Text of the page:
Posted in Adivasi / Adibasi, Chotanagpur, De- and re-tribalisation, Democracy, Eastern region – Eastern Zonal Council, Economy and development, History, Literature and bibliographies, Modernity, Names and communities, Quotes, Rights of Indigenous Peoples, Scheduled Tribe (ST), Video resources - external | Tagged | Comments Off on Jaipal Singh and the adivasi (adibasi) movement of modern India: A gifted speaker from Chotanagpur – Jharkhand

From Adivasi and Scheduled Tribes to Indigenous Peoples: “Tribes In Transition-II: Reaffirming Indigenous Identity Through Narrative” (National Conference) – New Delhi

Parallel Session 3: The ‘Tribe’ defined in Social SciencesChaired by: Prof. Bipin Jojo, TISS, MumbaiPaper Presenters: Shreya Jessica Dhan (JNU, New Delhi), Anu Krishnan (TISS, Mumbai), Pradyumna Bag (JMI, New Delhi), Evy Mehzabeen (JNU, New Delhi). Shreya Jessica Dhan, in her … Continue reading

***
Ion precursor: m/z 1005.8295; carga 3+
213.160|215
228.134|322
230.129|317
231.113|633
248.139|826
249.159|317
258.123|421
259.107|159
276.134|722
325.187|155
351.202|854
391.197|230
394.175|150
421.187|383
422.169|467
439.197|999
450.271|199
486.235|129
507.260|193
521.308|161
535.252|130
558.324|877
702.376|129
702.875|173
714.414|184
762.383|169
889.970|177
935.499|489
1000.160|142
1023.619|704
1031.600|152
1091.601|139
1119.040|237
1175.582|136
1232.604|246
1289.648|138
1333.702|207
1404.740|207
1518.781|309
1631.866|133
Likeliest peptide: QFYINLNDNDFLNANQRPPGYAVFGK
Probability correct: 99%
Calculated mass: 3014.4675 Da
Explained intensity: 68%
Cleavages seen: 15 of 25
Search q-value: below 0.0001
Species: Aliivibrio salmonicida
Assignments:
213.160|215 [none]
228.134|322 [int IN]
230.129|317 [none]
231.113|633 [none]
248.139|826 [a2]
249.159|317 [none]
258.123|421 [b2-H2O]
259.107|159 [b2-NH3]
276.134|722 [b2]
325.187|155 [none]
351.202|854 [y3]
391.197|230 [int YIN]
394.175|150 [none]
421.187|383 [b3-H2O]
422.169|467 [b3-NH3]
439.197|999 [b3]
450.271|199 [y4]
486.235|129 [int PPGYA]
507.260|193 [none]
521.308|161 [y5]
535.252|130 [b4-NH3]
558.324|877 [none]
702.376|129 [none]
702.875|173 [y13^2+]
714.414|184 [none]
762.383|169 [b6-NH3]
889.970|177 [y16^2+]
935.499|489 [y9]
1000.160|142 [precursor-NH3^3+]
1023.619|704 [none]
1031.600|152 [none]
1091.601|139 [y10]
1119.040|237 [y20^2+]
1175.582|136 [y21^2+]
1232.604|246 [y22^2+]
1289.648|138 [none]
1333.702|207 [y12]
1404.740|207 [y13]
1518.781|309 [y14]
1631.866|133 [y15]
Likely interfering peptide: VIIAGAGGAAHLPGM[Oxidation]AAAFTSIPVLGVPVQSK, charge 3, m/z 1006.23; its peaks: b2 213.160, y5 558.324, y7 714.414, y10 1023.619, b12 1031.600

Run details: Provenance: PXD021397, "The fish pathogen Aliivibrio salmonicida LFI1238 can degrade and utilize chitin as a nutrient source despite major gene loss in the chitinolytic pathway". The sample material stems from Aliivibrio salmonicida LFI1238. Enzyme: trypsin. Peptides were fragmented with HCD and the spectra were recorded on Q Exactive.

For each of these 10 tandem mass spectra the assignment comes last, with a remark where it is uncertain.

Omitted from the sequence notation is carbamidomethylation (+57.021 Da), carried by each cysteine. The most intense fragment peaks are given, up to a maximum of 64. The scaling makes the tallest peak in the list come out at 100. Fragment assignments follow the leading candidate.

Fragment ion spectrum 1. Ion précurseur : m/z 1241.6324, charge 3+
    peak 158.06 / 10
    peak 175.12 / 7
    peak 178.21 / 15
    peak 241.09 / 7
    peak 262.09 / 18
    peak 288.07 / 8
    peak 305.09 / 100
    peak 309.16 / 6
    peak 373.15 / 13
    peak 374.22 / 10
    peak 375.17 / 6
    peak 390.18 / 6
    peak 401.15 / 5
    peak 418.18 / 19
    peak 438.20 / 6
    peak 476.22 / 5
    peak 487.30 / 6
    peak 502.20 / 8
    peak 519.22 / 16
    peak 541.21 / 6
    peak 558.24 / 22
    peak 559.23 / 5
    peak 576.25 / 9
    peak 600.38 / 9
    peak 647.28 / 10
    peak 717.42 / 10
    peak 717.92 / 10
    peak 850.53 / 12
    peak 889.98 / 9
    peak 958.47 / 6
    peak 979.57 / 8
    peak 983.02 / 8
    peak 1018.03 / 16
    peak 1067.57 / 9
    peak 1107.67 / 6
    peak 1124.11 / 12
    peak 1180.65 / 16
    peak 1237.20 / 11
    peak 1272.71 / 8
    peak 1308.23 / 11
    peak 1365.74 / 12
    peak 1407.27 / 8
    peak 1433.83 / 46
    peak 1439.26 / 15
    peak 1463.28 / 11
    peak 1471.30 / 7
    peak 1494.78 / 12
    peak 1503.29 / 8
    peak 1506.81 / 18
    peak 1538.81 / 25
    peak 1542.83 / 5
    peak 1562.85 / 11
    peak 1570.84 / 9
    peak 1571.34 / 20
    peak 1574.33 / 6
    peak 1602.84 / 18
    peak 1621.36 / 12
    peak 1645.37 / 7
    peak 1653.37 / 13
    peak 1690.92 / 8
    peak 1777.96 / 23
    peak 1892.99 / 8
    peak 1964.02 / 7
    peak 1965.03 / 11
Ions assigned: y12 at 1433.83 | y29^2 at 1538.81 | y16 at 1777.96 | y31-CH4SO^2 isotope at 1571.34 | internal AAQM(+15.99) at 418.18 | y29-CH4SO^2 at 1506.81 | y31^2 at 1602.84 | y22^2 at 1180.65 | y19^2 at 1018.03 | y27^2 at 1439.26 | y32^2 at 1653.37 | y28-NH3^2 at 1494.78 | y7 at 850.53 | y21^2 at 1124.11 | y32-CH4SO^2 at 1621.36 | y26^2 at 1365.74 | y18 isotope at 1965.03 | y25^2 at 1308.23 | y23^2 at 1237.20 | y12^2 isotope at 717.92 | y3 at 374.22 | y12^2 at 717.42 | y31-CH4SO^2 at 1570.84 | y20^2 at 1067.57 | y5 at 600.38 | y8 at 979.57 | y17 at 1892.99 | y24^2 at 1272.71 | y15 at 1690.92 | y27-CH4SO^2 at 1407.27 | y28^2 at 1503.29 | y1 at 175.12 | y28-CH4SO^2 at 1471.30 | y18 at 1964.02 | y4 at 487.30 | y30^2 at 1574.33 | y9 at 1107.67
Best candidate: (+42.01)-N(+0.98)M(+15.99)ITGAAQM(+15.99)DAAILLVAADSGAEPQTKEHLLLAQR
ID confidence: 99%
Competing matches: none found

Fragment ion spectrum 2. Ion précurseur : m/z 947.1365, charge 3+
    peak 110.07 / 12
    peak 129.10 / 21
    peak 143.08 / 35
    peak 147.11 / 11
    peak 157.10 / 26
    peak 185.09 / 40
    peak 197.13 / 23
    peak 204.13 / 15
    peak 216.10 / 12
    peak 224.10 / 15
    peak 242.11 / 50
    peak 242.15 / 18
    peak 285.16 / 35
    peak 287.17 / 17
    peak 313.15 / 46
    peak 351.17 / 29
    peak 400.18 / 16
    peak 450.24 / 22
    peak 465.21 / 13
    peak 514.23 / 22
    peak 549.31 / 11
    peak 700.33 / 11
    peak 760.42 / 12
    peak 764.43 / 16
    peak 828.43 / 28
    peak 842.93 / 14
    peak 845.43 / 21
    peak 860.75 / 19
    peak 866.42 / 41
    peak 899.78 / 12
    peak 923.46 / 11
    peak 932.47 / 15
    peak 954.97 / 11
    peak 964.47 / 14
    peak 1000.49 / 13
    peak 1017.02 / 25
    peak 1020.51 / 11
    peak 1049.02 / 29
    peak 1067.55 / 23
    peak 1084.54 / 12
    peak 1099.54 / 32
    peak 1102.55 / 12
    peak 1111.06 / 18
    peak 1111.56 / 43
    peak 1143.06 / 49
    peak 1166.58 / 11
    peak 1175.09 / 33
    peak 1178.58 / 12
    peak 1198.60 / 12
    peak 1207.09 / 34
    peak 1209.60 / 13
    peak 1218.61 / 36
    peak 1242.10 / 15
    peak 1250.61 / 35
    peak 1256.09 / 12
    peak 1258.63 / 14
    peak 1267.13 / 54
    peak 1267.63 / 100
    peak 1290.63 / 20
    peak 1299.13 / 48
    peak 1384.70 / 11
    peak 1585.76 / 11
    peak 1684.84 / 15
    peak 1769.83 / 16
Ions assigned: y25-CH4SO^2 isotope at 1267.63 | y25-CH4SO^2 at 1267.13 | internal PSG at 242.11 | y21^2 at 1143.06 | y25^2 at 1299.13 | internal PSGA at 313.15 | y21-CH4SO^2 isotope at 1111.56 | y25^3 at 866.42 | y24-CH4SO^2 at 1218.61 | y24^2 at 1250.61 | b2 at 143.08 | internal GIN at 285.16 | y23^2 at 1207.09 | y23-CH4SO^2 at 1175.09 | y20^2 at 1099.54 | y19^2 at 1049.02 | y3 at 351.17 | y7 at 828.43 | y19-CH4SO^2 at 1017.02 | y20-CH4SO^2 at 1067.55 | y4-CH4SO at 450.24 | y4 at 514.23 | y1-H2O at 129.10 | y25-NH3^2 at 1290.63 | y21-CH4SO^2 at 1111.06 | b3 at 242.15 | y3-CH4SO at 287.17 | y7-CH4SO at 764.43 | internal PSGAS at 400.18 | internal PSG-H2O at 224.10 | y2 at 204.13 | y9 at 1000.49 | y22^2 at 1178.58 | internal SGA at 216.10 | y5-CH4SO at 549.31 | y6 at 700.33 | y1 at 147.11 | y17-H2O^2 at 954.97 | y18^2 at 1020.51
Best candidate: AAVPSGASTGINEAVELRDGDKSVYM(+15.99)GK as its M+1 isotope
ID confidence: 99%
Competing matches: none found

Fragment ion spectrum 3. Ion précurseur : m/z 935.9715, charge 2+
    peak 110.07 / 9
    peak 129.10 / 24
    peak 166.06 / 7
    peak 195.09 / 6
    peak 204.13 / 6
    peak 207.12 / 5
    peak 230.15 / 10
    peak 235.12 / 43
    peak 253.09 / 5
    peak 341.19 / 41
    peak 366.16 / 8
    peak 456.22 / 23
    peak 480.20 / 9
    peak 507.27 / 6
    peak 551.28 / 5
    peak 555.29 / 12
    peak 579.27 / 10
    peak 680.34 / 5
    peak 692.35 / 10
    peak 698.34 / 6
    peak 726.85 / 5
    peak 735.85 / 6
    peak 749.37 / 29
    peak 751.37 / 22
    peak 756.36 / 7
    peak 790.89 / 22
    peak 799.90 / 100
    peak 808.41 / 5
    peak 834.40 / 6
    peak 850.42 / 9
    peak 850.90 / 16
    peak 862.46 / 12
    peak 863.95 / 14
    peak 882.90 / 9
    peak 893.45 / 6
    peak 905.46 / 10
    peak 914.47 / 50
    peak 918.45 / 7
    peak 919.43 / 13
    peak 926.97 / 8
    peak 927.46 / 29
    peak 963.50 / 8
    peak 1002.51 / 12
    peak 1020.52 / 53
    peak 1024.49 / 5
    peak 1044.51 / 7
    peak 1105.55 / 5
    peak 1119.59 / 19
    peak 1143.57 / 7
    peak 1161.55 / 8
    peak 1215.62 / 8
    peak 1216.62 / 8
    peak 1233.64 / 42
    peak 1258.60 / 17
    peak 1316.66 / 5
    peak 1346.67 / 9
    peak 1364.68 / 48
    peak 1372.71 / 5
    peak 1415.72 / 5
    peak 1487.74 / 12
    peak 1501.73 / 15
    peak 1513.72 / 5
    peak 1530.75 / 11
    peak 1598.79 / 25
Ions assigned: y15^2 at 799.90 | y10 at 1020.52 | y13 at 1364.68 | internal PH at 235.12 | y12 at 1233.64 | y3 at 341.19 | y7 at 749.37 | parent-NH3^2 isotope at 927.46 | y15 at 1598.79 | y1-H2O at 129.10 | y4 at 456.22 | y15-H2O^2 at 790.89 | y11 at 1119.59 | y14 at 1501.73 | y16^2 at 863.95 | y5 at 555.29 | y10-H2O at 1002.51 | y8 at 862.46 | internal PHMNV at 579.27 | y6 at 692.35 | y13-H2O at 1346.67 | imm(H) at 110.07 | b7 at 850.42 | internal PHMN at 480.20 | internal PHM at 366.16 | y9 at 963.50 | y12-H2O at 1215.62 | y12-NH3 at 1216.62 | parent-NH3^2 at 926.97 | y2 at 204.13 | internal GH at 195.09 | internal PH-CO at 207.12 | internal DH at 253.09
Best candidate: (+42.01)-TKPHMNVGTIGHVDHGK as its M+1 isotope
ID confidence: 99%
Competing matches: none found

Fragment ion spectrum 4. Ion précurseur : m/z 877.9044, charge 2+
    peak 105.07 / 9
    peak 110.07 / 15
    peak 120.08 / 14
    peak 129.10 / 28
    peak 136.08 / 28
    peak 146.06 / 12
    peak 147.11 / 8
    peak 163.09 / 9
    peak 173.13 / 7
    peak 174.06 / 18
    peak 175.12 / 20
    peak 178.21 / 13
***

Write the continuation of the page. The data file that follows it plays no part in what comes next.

Posted in Adivasi / Adibasi, Adverse inclusion, Anthropology, Assimilation, Colonial policies, Constitution and Supreme Court, Democracy, Economy and development, Forest Rights Act (FRA), Government of India, Literature and bibliographies, Misconceptions, Modernity, Names and communities, Nature and wildlife, Networking, Quotes, Revival of traditions, Rights of Indigenous Peoples, Scheduled Tribe (ST), Social conventions, Storytelling, Tribal identity, Worship and rituals | Tagged , | Comments Off on From Adivasi and Scheduled Tribes to Indigenous Peoples: “Tribes In Transition-II: Reaffirming Indigenous Identity Through Narrative” (National Conference) – New Delhi